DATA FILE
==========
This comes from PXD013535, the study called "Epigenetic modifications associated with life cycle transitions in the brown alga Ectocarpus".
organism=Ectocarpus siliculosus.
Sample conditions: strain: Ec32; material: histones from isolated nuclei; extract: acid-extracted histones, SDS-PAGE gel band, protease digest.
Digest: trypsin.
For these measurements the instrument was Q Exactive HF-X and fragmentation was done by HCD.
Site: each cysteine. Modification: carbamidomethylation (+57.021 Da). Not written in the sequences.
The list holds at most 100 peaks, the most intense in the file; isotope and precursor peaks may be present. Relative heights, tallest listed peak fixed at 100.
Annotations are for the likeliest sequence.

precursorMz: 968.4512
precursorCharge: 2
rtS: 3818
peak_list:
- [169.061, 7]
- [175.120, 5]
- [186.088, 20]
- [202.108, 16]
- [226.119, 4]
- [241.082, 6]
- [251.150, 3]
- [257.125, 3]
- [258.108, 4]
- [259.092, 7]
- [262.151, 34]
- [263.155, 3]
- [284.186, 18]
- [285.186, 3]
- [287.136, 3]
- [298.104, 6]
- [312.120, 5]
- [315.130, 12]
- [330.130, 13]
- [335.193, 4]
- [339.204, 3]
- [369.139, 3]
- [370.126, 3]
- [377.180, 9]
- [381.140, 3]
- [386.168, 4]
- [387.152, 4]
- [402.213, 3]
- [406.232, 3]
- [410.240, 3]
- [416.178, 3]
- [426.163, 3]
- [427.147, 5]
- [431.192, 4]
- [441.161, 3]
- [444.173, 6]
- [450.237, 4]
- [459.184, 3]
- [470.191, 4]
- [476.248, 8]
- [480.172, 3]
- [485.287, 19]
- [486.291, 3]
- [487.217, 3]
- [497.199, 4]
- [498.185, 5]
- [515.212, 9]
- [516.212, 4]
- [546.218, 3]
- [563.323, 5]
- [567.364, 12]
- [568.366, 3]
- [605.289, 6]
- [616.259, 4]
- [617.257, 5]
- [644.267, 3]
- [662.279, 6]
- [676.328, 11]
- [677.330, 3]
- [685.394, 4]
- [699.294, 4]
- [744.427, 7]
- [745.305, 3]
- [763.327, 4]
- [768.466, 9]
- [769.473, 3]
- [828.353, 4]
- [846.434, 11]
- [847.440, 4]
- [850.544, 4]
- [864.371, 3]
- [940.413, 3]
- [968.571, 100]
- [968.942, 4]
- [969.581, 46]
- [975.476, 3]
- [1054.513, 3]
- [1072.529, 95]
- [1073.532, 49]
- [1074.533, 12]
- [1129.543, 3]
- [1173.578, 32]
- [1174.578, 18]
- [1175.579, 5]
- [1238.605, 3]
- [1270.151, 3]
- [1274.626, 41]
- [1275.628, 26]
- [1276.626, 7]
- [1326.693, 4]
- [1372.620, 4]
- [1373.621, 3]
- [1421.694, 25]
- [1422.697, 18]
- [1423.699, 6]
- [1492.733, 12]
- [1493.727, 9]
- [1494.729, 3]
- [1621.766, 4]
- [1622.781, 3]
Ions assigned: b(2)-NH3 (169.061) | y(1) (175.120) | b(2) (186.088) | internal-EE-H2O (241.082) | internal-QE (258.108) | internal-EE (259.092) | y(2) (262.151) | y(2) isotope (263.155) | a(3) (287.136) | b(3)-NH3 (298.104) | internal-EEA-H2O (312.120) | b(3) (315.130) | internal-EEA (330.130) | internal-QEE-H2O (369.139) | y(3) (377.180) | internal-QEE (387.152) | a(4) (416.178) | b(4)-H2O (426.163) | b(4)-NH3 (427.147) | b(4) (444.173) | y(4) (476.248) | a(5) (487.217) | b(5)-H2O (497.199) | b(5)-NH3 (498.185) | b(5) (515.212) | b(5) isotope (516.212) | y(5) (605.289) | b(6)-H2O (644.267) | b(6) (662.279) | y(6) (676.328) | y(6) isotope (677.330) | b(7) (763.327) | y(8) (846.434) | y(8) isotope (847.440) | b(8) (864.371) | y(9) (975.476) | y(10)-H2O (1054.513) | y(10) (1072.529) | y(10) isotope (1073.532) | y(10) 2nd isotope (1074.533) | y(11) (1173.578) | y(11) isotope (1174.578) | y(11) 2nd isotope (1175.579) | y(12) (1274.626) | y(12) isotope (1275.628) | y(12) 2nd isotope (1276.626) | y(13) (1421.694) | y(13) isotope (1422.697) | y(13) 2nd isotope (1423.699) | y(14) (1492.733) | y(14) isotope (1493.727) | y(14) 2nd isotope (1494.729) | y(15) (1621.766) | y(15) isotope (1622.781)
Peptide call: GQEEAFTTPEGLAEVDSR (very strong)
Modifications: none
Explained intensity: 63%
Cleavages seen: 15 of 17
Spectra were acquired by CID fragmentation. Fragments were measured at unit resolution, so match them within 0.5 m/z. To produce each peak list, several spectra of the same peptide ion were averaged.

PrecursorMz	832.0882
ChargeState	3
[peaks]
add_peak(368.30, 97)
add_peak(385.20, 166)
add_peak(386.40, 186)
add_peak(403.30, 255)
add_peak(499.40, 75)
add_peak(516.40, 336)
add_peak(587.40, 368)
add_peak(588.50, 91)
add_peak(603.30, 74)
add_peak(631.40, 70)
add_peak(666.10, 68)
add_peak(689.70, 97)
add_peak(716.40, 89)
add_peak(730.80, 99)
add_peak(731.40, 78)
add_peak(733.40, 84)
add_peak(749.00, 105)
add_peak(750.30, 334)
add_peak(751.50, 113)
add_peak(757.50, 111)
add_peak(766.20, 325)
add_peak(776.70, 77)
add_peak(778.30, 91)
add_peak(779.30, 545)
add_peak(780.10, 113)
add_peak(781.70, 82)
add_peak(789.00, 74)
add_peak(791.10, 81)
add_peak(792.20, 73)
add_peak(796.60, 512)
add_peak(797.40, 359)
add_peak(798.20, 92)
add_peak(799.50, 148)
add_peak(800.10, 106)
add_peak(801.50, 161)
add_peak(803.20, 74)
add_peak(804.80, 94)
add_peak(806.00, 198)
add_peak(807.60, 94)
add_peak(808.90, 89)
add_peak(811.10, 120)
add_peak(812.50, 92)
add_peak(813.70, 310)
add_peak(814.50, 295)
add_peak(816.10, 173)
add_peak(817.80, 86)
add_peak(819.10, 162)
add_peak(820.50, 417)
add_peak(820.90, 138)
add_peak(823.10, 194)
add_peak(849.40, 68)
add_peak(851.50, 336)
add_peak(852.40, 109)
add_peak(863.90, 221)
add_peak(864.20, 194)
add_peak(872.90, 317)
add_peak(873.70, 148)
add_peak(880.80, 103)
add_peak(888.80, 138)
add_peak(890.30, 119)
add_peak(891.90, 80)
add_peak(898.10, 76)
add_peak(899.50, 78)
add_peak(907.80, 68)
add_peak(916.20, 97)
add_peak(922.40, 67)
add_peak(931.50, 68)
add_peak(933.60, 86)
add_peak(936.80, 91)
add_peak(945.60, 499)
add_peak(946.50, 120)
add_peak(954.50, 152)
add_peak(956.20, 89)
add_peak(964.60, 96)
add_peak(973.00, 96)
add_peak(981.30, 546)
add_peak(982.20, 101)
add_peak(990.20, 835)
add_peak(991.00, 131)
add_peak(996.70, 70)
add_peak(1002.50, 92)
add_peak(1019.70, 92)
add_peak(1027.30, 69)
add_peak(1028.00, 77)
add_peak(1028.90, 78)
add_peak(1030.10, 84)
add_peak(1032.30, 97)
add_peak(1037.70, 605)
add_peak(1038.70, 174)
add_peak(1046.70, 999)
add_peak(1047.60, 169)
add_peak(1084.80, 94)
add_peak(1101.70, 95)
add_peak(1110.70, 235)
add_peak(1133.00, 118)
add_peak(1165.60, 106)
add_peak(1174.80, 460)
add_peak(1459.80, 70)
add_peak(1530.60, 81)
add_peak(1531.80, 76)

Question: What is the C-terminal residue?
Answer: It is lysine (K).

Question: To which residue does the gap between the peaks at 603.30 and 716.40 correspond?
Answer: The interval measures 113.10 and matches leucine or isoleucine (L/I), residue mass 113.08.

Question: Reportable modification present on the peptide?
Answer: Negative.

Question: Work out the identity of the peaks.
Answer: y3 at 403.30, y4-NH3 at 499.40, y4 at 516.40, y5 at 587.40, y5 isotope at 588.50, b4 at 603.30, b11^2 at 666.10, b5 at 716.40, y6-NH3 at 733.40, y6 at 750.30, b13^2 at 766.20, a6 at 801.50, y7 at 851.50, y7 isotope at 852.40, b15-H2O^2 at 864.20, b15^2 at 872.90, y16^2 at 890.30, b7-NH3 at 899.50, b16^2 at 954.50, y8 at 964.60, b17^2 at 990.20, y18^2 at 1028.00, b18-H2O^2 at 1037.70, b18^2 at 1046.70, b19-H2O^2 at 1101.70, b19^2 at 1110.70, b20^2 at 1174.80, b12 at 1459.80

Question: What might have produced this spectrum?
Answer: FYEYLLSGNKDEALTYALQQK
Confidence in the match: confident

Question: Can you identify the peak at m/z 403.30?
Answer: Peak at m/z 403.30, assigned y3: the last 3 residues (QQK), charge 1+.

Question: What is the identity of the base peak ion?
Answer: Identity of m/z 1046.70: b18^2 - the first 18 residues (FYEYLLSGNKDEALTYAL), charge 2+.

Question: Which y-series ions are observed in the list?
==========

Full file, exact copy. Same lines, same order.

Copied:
This comes from PXD013535, the study called "Epigenetic modifications associated with life cycle transitions in the brown alga Ectocarpus".
organism=Ectocarpus siliculosus.
Sample conditions: strain: Ec32; material: histones from isolated nuclei; extract: acid-extracted histones, SDS-PAGE gel band, protease digest.
Digest: trypsin.
For these measurements the instrument was Q Exactive HF-X and fragmentation was done by HCD.
Site: each cysteine. Modification: carbamidomethylation (+57.021 Da). Not written in the sequences.
The list holds at most 100 peaks, the most intense in the file; isotope and precursor peaks may be present. Relative heights, tallest listed peak fixed at 100.
Annotations are for the likeliest sequence.

precursorMz: 968.4512
precursorCharge: 2
rtS: 3818
peak_list:
- [169.061, 7]
- [175.120, 5]
- [186.088, 20]
- [202.108, 16]
- [226.119, 4]
- [241.082, 6]
- [251.150, 3]
- [257.125, 3]
- [258.108, 4]
- [259.092, 7]
- [262.151, 34]
- [263.155, 3]
- [284.186, 18]
- [285.186, 3]
- [287.136, 3]
- [298.104, 6]
- [312.120, 5]
- [315.130, 12]
- [330.130, 13]
- [335.193, 4]
- [339.204, 3]
- [369.139, 3]
- [370.126, 3]
- [377.180, 9]
- [381.140, 3]
- [386.168, 4]
- [387.152, 4]
- [402.213, 3]
- [406.232, 3]
- [410.240, 3]
- [416.178, 3]
- [426.163, 3]
- [427.147, 5]
- [431.192, 4]
- [441.161, 3]
- [444.173, 6]
- [450.237, 4]
- [459.184, 3]
- [470.191, 4]
- [476.248, 8]
- [480.172, 3]
- [485.287, 19]
- [486.291, 3]
- [487.217, 3]
- [497.199, 4]
- [498.185, 5]
- [515.212, 9]
- [516.212, 4]
- [546.218, 3]
- [563.323, 5]
- [567.364, 12]
- [568.366, 3]
- [605.289, 6]
- [616.259, 4]
- [617.257, 5]
- [644.267, 3]
- [662.279, 6]
- [676.328, 11]
- [677.330, 3]
- [685.394, 4]
- [699.294, 4]
- [744.427, 7]
- [745.305, 3]
- [763.327, 4]
- [768.466, 9]
- [769.473, 3]
- [828.353, 4]
- [846.434, 11]
- [847.440, 4]
- [850.544, 4]
- [864.371, 3]
- [940.413, 3]
- [968.571, 100]
- [968.942, 4]
- [969.581, 46]
- [975.476, 3]
- [1054.513, 3]
- [1072.529, 95]
- [1073.532, 49]
- [1074.533, 12]
- [1129.543, 3]
- [1173.578, 32]
- [1174.578, 18]
- [1175.579, 5]
- [1238.605, 3]
- [1270.151, 3]
- [1274.626, 41]
- [1275.628, 26]
- [1276.626, 7]
- [1326.693, 4]
- [1372.620, 4]
- [1373.621, 3]
- [1421.694, 25]
- [1422.697, 18]
- [1423.699, 6]
- [1492.733, 12]
- [1493.727, 9]
- [1494.729, 3]
- [1621.766, 4]
- [1622.781, 3]
Ions assigned: b(2)-NH3 (169.061) | y(1) (175.120) | b(2) (186.088) | internal-EE-H2O (241.082) | internal-QE (258.108) | internal-EE (259.092) | y(2) (262.151) | y(2) isotope (263.155) | a(3) (287.136) | b(3)-NH3 (298.104) | internal-EEA-H2O (312.120) | b(3) (315.130) | internal-EEA (330.130) | internal-QEE-H2O (369.139) | y(3) (377.180) | internal-QEE (387.152) | a(4) (416.178) | b(4)-H2O (426.163) | b(4)-NH3 (427.147) | b(4) (444.173) | y(4) (476.248) | a(5) (487.217) | b(5)-H2O (497.199) | b(5)-NH3 (498.185) | b(5) (515.212) | b(5) isotope (516.212) | y(5) (605.289) | b(6)-H2O (644.267) | b(6) (662.279) | y(6) (676.328) | y(6) isotope (677.330) | b(7) (763.327) | y(8) (846.434) | y(8) isotope (847.440) | b(8) (864.371) | y(9) (975.476) | y(10)-H2O (1054.513) | y(10) (1072.529) | y(10) isotope (1073.532) | y(10) 2nd isotope (1074.533) | y(11) (1173.578) | y(11) isotope (1174.578) | y(11) 2nd isotope (1175.579) | y(12) (1274.626) | y(12) isotope (1275.628) | y(12) 2nd isotope (1276.626) | y(13) (1421.694) | y(13) isotope (1422.697) | y(13) 2nd isotope (1423.699) | y(14) (1492.733) | y(14) isotope (1493.727) | y(14) 2nd isotope (1494.729) | y(15) (1621.766) | y(15) isotope (1622.781)
Peptide call: GQEEAFTTPEGLAEVDSR (very strong)
Modifications: none
Explained intensity: 63%
Cleavages seen: 15 of 17
Spectra were acquired by CID fragmentation. Fragments were measured at unit resolution, so match them within 0.5 m/z. To produce each peak list, several spectra of the same peptide ion were averaged.

PrecursorMz	832.0882
ChargeState	3
[peaks]
add_peak(368.30, 97)
add_peak(385.20, 166)
add_peak(386.40, 186)
add_peak(403.30, 255)
add_peak(499.40, 75)
add_peak(516.40, 336)
add_peak(587.40, 368)
add_peak(588.50, 91)
add_peak(603.30, 74)
add_peak(631.40, 70)
add_peak(666.10, 68)
add_peak(689.70, 97)
add_peak(716.40, 89)
add_peak(730.80, 99)
add_peak(731.40, 78)
add_peak(733.40, 84)
add_peak(749.00, 105)
add_peak(750.30, 334)
add_peak(751.50, 113)
add_peak(757.50, 111)
add_peak(766.20, 325)
add_peak(776.70, 77)
add_peak(778.30, 91)
add_peak(779.30, 545)
add_peak(780.10, 113)
add_peak(781.70, 82)
add_peak(789.00, 74)
add_peak(791.10, 81)
add_peak(792.20, 73)
add_peak(796.60, 512)
add_peak(797.40, 359)
add_peak(798.20, 92)
add_peak(799.50, 148)
add_peak(800.10, 106)
add_peak(801.50, 161)
add_peak(803.20, 74)
add_peak(804.80, 94)
add_peak(806.00, 198)
add_peak(807.60, 94)
add_peak(808.90, 89)
add_peak(811.10, 120)
add_peak(812.50, 92)
add_peak(813.70, 310)
add_peak(814.50, 295)
add_peak(816.10, 173)
add_peak(817.80, 86)
add_peak(819.10, 162)
add_peak(820.50, 417)
add_peak(820.90, 138)
add_peak(823.10, 194)
add_peak(849.40, 68)
add_peak(851.50, 336)
add_peak(852.40, 109)
add_peak(863.90, 221)
add_peak(864.20, 194)
add_peak(872.90, 317)
add_peak(873.70, 148)
add_peak(880.80, 103)
add_peak(888.80, 138)
add_peak(890.30, 119)
add_peak(891.90, 80)
add_peak(898.10, 76)
add_peak(899.50, 78)
add_peak(907.80, 68)
add_peak(916.20, 97)
add_peak(922.40, 67)
add_peak(931.50, 68)
add_peak(933.60, 86)
add_peak(936.80, 91)
add_peak(945.60, 499)
add_peak(946.50, 120)
add_peak(954.50, 152)
add_peak(956.20, 89)
add_peak(964.60, 96)
add_peak(973.00, 96)
add_peak(981.30, 546)
add_peak(982.20, 101)
add_peak(990.20, 835)
add_peak(991.00, 131)
add_peak(996.70, 70)
add_peak(1002.50, 92)
add_peak(1019.70, 92)
add_peak(1027.30, 69)
add_peak(1028.00, 77)
add_peak(1028.90, 78)
add_peak(1030.10, 84)
add_peak(1032.30, 97)
add_peak(1037.70, 605)
add_peak(1038.70, 174)
add_peak(1046.70, 999)
add_peak(1047.60, 169)
add_peak(1084.80, 94)
add_peak(1101.70, 95)
add_peak(1110.70, 235)
add_peak(1133.00, 118)
add_peak(1165.60, 106)
add_peak(1174.80, 460)
add_peak(1459.80, 70)
add_peak(1530.60, 81)
add_peak(1531.80, 76)

Question: What is the C-terminal residue?
Answer: It is lysine (K).

Question: To which residue does the gap between the peaks at 603.30 and 716.40 correspond?
Answer: The interval measures 113.10 and matches leucine or isoleucine (L/I), residue mass 113.08.

Question: Reportable modification present on the peptide?
Answer: Negative.

Question: Work out the identity of the peaks.
Answer: y3 at 403.30, y4-NH3 at 499.40, y4 at 516.40, y5 at 587.40, y5 isotope at 588.50, b4 at 603.30, b11^2 at 666.10, b5 at 716.40, y6-NH3 at 733.40, y6 at 750.30, b13^2 at 766.20, a6 at 801.50, y7 at 851.50, y7 isotope at 852.40, b15-H2O^2 at 864.20, b15^2 at 872.90, y16^2 at 890.30, b7-NH3 at 899.50, b16^2 at 954.50, y8 at 964.60, b17^2 at 990.20, y18^2 at 1028.00, b18-H2O^2 at 1037.70, b18^2 at 1046.70, b19-H2O^2 at 1101.70, b19^2 at 1110.70, b20^2 at 1174.80, b12 at 1459.80

Question: What might have produced this spectrum?
Answer: FYEYLLSGNKDEALTYALQQK
Confidence in the match: confident

Question: Can you identify the peak at m/z 403.30?
Answer: Peak at m/z 403.30, assigned y3: the last 3 residues (QQK), charge 1+.

Question: What is the identity of the base peak ion?
Answer: Identity of m/z 1046.70: b18^2 - the first 18 residues (FYEYLLSGNKDEALTYAL), charge 2+.

Question: Which y-series ions are observed in the list?